WHO WAS ANDERS G. EKEBERG?
Anders Gustaf Ekeberg was born in 1767 in Sweden. He was a Swedish scientist, mathematician, and poet. He became a professor at Uppsala University in 1794 and initially made his name by developing advanced analytical techniques and by proposing Swedish names for the common chemical elements according to the principles set out by the "father of modern chemistry" Antoine-Laurent de Lavoisier.
Ekeberg discovered the oxide of tantalum in 1802, isolating it from samples of two different minerals, specifically, tantalite from Kimito, Finland and yttrotantalite from Ytterby, Sweden.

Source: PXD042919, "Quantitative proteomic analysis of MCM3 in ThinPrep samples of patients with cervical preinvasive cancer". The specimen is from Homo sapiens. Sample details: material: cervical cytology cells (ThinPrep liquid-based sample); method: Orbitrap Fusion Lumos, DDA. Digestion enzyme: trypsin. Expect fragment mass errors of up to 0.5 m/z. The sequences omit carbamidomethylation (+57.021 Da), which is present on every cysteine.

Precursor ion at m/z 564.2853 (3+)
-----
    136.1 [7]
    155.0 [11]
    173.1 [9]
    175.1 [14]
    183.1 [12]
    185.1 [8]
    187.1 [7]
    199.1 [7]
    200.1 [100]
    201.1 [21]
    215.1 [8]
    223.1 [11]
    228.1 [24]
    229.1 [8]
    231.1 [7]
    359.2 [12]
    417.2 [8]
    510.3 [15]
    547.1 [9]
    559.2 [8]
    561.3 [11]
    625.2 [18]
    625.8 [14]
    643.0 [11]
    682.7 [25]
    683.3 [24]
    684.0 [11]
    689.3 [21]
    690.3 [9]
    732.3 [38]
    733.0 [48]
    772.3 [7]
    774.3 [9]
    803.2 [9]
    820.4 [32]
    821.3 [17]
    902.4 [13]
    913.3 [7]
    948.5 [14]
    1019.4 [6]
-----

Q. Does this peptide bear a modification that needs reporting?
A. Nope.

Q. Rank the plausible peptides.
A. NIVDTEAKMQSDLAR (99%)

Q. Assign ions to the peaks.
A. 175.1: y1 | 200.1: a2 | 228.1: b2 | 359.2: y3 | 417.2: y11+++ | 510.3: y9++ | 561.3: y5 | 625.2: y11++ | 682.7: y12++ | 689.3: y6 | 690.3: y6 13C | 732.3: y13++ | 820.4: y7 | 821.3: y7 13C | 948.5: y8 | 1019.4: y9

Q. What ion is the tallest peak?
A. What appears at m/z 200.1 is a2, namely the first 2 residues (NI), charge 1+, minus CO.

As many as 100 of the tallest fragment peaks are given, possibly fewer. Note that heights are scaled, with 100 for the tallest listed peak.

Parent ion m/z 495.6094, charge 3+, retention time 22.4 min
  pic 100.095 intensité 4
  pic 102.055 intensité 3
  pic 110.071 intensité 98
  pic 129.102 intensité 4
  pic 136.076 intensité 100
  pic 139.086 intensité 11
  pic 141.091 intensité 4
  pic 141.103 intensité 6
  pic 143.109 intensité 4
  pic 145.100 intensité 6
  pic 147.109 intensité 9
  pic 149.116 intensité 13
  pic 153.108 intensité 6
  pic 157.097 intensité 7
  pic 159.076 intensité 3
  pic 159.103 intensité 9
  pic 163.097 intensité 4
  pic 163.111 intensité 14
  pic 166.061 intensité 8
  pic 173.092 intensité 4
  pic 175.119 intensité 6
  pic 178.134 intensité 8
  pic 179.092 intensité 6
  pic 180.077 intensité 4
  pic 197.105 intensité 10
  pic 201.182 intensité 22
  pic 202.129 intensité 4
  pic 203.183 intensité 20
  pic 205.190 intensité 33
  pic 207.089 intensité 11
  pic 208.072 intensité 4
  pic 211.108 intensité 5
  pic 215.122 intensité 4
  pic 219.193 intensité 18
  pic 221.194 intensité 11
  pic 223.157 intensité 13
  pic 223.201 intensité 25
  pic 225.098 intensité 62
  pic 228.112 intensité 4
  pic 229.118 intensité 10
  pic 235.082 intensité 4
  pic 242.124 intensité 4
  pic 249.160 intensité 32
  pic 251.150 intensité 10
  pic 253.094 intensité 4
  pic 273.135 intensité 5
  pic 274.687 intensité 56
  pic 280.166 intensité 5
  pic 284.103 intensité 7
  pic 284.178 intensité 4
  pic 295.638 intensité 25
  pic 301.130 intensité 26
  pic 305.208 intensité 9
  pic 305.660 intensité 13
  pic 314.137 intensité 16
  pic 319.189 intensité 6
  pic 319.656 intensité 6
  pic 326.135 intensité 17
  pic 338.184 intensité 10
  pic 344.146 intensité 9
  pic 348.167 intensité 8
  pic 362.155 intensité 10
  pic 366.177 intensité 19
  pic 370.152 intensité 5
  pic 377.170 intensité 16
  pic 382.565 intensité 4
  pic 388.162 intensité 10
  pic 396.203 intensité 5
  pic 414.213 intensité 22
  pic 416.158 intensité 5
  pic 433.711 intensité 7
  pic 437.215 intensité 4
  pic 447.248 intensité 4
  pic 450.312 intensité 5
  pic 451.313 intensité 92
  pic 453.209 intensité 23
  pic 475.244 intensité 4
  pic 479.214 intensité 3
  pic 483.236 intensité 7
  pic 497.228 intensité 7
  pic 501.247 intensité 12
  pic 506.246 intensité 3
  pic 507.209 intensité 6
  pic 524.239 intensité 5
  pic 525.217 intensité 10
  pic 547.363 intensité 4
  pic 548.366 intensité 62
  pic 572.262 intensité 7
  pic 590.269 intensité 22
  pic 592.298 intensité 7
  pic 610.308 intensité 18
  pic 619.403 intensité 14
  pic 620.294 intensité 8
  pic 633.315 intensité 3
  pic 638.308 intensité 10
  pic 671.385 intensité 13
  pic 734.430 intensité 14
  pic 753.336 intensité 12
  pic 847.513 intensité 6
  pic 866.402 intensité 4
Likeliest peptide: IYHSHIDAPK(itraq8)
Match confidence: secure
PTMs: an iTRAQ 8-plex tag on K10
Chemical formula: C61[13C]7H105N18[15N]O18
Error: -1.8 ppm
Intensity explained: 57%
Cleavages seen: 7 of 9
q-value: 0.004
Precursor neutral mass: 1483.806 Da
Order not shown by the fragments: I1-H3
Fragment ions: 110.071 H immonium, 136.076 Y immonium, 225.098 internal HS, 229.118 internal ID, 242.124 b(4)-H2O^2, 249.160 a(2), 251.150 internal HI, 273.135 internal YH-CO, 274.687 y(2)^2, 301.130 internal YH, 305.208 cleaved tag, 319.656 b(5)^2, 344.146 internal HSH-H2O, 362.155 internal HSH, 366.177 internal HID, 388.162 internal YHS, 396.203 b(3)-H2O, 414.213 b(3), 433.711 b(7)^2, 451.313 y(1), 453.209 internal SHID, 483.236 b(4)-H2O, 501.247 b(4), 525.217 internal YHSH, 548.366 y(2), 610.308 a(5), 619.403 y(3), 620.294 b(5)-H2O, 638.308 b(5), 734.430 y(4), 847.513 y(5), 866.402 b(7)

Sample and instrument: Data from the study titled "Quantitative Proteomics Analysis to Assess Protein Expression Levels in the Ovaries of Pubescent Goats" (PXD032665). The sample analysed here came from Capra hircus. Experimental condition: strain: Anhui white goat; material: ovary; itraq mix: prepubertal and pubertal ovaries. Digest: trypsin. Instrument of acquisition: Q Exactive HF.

A sample of yttrotantalite (dark) from Skuleboda, Västergötland, Sweden
According to Ekeberg’s friend, the chemist Jacob Berzelius, Ekeberg chose the name ’tantalum’ partly to reflect the difficulties that he had experienced in reacting the new element with common acids and partly out of his passion for ancient Greek literature. Tantalus was a demi-god who killed and cooked his son, Pelops, and as punishment was condemned to stand in a pool of water beneath a fruit tree with low branches, with the fruit ever eluding his grasp, and the water always receding before he could take a drink.
Ekeberg suffered from poor health in later years and in February 1813 he died, unmarried, at the age of 46.